Indigenous people to have say in UN climate policy
[MANILA] Indigenous peoples will have a chance to share their traditional knowledge on the environment and play a role in the implementation of the 2015 Paris Agreement to combat climate change and build a sustainable low carbon future.
Selection processes are currently underway to nominate 14 members to a working group of the Local Communities and Indigenous Peoples Platform (LCIPP), which was created by the Paris Agreement in 2015, with the final group expected to hold a first meeting in June, according to Ghazali Ohorella, a member of the Indigenous Global Caucus.
Half of the final group will comprise indigenous peoples, with government representatives making up the other half. The group will be tasked with developing a work plan for the full implementation of the functions of the LCIPP on the basis of equality and partnership.
“Full, effective, direct, and meaningful input from indigenous peoples will likely result in better policies as it would ensure sustainable strategies and increase the level of expertise,” Ohorella told the science and technology news journal SciDev.Net. “The platform is more than a learning and knowledge-sharing platform — it has the ability to collaborate with entities both under and outside the UN Framework Convention on Climate Change (UNFCCC).”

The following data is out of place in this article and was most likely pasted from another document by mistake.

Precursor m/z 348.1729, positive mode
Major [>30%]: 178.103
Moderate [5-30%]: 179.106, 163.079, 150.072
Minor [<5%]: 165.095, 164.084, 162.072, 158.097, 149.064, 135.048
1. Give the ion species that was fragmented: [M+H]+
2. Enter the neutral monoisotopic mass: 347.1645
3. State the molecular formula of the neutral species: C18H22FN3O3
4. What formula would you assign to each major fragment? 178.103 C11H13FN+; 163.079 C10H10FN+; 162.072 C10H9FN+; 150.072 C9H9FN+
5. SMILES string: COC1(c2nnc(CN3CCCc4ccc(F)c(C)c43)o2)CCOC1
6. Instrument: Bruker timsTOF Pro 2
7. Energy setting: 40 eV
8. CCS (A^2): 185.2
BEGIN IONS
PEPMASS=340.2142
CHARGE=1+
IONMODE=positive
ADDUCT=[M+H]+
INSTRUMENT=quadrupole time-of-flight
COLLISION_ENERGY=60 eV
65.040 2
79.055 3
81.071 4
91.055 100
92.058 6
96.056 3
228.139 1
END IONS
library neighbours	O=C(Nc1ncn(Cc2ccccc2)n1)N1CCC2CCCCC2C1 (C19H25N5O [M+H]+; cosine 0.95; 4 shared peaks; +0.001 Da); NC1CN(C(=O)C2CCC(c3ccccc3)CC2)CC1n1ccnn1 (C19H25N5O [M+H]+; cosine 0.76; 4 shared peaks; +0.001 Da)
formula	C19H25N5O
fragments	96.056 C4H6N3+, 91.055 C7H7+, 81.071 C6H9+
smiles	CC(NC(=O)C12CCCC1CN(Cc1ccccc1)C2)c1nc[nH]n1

Terence Hay-Edie, who works with indigenous peoples as part of the UN Development Programme, told SciDev.Net that it is both interesting and encouraging to see the “somewhat rapid” acceleration of the LCIPP in the UNFCCC processes.
“The Convention on Biological Diversity (CBD) has allowed indigenous peoples and local communities to actively participate in negotiations and, in 2014, the term ‘Indigenous Peoples and Local Communities’ was formally adopted,” says Hay-Edie.
But the platform and its facilitative working group face challenges, such as the lack of consensus among countries that are party to the Paris Agreement on what the term “local communities” means.
“For me, the ‘bridge’ between indigenous peoples and local communities under both UNFCCC and CBD comes down to demonstration of the value and applicability of traditional knowledge for biodiversity conservation, adaptation and mitigation,” says Hay-Edie. “Most indigenous cosmologies do not make these artificial distinctions and call for a more holistic approach.”